Coming together: reclaiming memory and reconciling identity

Memorial in Algeria commemorates the struggle for independence against France. However, today, the Algerian government has adopted many of the ways of its former French colonizers. (Flickr/Asian Media)

By, Waging Nonviolence

Yesterday, thousands of youth boycotted the presidential elections in Algeria in protest of the likely success of an ailing president who is now in office for his fourth term. But ultimately, the roots of the protests ran much deeper: state institutions that uphold the status quo, an economy too reliant on oil exports, and the lack of economic and employment opportunities for the younger generations. President Abdelaziz Bouteflika’s National Liberation Front, which won the election even amongst rumors of fraud and the president’s own poor health, was once a political party that claimed liberation. Now, it has adopted many of the ways of the colonialist empire.

For me, a woman of color whose family, native to Algeria, left for France and later for the United States, the political state of Algeria is a reality that is complicated to sit with — and one that reminds me of the nuances of building a truly liberatory multiracial movement.

Sometimes I think it’s a miracle that my people have survived long enough to birth me. For years, imperialism and capitalism have attempted to exterminate us through colonization, militarism and forced economic development. Even as Algeria forced out the European settlers, decolonized our lands, and gained independence in July 1962, the dominant culture attempted to do away with our traditional heritage. The media demonized our people, casting all Arabs as dirty and dangerous. Imperialist nations have benefited just as much from colonialism and the theft of our lands as they have from the indoctrination of our minds through the erasure of our ancient ways, memories, traditions and cultures.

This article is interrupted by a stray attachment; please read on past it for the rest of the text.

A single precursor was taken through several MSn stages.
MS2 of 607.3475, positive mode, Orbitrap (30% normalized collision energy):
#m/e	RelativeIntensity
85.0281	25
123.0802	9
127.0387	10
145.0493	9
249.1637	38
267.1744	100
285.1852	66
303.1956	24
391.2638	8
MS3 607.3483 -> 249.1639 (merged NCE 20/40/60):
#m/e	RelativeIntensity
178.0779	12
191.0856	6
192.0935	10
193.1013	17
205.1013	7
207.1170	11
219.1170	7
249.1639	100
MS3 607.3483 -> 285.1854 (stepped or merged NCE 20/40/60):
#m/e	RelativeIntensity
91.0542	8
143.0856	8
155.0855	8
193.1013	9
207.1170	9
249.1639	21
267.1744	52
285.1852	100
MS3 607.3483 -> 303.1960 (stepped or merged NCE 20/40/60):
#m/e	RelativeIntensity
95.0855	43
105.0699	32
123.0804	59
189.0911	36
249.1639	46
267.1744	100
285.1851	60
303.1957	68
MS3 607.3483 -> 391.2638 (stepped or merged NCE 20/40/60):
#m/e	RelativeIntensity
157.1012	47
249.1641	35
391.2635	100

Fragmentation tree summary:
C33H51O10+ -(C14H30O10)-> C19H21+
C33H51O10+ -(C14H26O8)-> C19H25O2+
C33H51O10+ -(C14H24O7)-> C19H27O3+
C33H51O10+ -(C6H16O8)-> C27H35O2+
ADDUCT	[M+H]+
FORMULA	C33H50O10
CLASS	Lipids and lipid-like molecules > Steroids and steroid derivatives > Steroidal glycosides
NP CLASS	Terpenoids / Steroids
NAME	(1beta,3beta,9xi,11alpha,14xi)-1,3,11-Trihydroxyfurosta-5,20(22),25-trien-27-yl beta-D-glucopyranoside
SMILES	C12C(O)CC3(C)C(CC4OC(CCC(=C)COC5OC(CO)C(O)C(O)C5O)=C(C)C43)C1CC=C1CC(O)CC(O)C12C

What my own history has taught me, as a person born at the intersections of colonized and settler culture, is that in today’s world being a person of color is complex. Our identities go beyond skin color or ethnicity, because the systems within which we exist and the oppressions they perpetuate are complex.

The complexities that have been used for generations to divide communities of color now also shed light on the journey ahead and begin to answer the questions of how we liberate our minds and how we begin the process of coming together. The mainstream culture has pitted our people against one another and left us fighting for crumbs from the master’s table. As people of color, we need to unite to fight back, whatever our class, gender or ethnicity may be. From there, we can genuinely talk about building a multiracial movement that includes those who’ve been on the margins for generations.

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One response to “Coming together: reclaiming memory and reconciling identity

  1. We like to shared on Face book ,but has not been displayed the site ?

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